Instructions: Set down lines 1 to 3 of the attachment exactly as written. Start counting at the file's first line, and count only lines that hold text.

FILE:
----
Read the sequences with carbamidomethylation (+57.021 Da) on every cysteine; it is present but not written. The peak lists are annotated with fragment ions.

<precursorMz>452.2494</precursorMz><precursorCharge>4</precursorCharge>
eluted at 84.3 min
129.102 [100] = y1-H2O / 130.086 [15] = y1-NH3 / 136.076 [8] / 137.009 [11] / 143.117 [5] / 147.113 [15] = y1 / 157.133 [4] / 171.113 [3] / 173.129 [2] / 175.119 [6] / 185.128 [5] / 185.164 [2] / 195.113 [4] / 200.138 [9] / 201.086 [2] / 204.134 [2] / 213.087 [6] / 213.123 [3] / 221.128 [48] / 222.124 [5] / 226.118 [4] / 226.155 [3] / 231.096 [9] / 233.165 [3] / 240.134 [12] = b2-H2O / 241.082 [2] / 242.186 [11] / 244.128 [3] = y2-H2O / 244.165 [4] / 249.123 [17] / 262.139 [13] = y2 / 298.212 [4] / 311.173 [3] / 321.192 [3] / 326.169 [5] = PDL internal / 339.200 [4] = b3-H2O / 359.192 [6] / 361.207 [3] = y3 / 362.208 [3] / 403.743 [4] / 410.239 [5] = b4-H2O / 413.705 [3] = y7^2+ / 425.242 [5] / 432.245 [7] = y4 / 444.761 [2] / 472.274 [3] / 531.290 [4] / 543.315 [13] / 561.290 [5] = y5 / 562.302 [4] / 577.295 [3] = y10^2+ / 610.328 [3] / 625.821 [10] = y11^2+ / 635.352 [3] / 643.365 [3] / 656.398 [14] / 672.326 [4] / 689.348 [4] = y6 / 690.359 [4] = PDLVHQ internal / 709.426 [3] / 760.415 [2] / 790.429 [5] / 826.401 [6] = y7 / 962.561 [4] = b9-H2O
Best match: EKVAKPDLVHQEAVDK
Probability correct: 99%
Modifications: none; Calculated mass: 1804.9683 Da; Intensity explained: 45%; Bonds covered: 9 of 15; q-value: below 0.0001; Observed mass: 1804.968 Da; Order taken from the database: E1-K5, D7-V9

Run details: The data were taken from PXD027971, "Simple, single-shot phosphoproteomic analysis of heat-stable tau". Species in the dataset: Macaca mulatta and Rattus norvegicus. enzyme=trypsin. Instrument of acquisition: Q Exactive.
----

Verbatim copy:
Read the sequences with carbamidomethylation (+57.021 Da) on every cysteine; it is present but not written. The peak lists are annotated with fragment ions.

<precursorMz>452.2494</precursorMz><precursorCharge>4</precursorCharge>
eluted at 84.3 min